"I met an officer at a bar in Hilo Hawaii who was part of the group of Navy SB2C Dive bombers. (Helldivers) The officer asked me if I would like to go up with him and photograph 4 other planes, so the fliers would have pictures to send home, and I said sure. So on September 11, 1945 the 4 planes took off...I was flying with the SB2C pilot and taking the photos. After the photo session was over, the pilot asked me if I would like to take a dive, and of course I said yes. We went up about 8000 feet and began the overhead dive with me screaming all the way down!! Wow."

“Our commanding officer Captain Macklin wanted us to go to Hawaii. Two days before we were to leave, the A bomb was dropped on Hiroshima (Aug 1945). We were supposed to go to the Island of Enewetok and it was cancelled 1 hour before leaving.

We did go to Hawaii and we spent some time in Hilo on the big island of Hawaii, before leaving for Maui where we had a meeting of the Commander Macklin with the officers of our 12 ships.”

In order for him to become an Admiral he had to have been in action !!! I don’t know if he made it, I hope so….I never heard from him after the day I left the Navy.”

While going around the Hawaiian Islands we practiced passing oil, water, food, and personnel from ship to ship. We also had fire arms practice complete with an airplane flying over us dragging a target in the air for us to fire our 5” 38’s at it. We practiced firing rocket and cannon as well as smoke at the islands edge on the island of Kaholaui, close by, with no vegetation.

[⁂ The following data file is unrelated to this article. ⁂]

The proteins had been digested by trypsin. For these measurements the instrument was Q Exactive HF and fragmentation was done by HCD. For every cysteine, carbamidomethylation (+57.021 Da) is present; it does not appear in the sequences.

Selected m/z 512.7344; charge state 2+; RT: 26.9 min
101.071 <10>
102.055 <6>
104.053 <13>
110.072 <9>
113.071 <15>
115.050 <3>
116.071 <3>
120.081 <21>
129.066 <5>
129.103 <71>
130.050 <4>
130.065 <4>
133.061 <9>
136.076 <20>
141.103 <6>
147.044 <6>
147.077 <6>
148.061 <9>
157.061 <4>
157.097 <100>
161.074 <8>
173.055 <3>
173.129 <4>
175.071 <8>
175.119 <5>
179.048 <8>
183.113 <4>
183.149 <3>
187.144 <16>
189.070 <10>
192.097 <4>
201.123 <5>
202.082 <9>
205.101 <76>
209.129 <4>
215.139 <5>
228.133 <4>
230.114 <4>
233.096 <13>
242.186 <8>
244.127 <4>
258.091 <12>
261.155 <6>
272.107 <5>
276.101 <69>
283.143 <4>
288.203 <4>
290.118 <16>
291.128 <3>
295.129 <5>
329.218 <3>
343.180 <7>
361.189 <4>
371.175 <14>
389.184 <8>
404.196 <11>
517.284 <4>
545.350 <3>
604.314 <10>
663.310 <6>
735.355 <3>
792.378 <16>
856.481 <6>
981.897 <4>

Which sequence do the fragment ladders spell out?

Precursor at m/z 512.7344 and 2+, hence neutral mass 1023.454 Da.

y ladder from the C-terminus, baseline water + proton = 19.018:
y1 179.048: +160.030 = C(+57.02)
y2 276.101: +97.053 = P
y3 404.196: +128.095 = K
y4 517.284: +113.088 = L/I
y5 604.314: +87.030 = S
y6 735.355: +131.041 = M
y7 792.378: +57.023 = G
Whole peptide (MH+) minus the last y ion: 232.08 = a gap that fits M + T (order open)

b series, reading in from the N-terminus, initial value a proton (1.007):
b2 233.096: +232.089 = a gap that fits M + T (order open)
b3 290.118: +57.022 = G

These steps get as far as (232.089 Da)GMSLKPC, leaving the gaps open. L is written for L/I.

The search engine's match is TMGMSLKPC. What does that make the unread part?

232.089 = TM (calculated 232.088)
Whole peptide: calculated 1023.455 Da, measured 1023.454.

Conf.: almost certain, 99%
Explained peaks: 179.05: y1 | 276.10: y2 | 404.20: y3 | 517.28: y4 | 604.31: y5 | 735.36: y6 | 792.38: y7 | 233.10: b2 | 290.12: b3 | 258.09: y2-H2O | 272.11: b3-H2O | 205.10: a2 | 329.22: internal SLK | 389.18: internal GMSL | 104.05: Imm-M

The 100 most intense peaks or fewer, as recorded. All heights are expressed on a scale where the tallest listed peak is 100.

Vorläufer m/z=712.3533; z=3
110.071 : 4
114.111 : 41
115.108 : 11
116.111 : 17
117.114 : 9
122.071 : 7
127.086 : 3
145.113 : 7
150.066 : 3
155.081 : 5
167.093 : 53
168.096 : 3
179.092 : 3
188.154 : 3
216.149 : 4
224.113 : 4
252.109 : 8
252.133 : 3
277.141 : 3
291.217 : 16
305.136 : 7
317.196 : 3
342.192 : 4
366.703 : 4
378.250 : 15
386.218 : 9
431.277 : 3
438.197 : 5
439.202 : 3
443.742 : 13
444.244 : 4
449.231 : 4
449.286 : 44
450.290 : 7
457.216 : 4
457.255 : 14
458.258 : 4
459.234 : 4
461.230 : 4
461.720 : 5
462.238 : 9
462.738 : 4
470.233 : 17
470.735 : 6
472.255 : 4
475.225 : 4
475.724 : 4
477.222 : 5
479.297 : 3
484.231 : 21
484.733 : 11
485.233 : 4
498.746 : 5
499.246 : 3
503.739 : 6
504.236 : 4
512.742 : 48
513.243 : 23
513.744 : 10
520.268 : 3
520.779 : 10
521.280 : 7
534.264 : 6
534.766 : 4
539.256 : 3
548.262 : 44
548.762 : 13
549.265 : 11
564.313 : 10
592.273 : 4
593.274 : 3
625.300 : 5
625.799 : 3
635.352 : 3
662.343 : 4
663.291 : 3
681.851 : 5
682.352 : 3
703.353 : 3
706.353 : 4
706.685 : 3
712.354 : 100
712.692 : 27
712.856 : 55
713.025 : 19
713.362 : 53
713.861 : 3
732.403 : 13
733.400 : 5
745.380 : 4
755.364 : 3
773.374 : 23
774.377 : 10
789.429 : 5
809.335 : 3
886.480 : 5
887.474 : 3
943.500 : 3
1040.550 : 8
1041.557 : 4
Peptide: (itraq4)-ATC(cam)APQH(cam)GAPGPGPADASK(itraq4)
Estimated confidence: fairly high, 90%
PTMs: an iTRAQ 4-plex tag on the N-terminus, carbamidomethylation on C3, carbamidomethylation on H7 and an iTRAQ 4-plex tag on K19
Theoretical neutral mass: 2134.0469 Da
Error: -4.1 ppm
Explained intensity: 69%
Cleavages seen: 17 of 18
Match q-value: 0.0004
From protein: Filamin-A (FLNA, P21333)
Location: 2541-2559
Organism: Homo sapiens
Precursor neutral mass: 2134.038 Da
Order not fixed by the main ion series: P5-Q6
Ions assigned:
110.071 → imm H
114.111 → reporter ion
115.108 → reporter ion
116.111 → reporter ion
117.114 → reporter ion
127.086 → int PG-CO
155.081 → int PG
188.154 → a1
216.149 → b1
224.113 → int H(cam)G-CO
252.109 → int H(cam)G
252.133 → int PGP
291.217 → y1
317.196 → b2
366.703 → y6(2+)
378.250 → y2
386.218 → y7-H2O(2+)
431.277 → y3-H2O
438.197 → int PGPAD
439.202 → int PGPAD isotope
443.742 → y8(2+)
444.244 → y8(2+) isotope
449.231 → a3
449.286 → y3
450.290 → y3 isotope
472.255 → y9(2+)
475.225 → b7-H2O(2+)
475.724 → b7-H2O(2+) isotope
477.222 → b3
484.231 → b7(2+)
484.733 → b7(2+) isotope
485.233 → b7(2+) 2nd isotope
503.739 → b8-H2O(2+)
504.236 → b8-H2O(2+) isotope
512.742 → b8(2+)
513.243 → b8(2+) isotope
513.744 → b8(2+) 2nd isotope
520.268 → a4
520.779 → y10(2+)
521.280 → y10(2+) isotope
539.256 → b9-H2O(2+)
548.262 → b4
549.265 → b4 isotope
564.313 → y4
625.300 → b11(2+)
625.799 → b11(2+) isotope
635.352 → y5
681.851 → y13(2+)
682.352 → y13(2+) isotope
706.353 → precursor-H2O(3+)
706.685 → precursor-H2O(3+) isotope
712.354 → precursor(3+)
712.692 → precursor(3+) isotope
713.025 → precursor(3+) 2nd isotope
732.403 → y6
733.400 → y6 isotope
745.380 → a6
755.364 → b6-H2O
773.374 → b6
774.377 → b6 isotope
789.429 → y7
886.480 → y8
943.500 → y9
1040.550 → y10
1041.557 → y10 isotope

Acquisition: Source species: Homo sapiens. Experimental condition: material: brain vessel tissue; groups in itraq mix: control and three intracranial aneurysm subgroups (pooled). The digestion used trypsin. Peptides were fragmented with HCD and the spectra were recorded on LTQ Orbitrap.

We stayed in Hawaii two weeks until we came home to San Diego harbor.

John "Andy" Anderson had his own ship during Normandy

Scott and Thompson

“We were ordered to return our rockets to Seattle, and in November all of the 12 ships were on the way at night. Another ship got in our line, the officer on our con called me and I rushed up and guided our ship out of harm’s way. We let out big sighs when it had passed.”

“When we arrived at Seattle and when ready, I told the anchoring crew to let go the anchor. They did and it didn’t stop!!! We lost the anchor completely, and I hollered for the anchoring crew to get out of the way of the end of the metal chains, which might have swept around and killed some of the crew!! We lowered a line with a heavy weight on the end for anchor, and then ordered a replacement anchor for the next day.”

‘Everyone had a chance to go ashore by rotation. All of our 12 ships wanted to stay there past the holiday, but the big navy ships wanted us out of there, because they didn’t want to share the limelight on this special day....Veterans day.”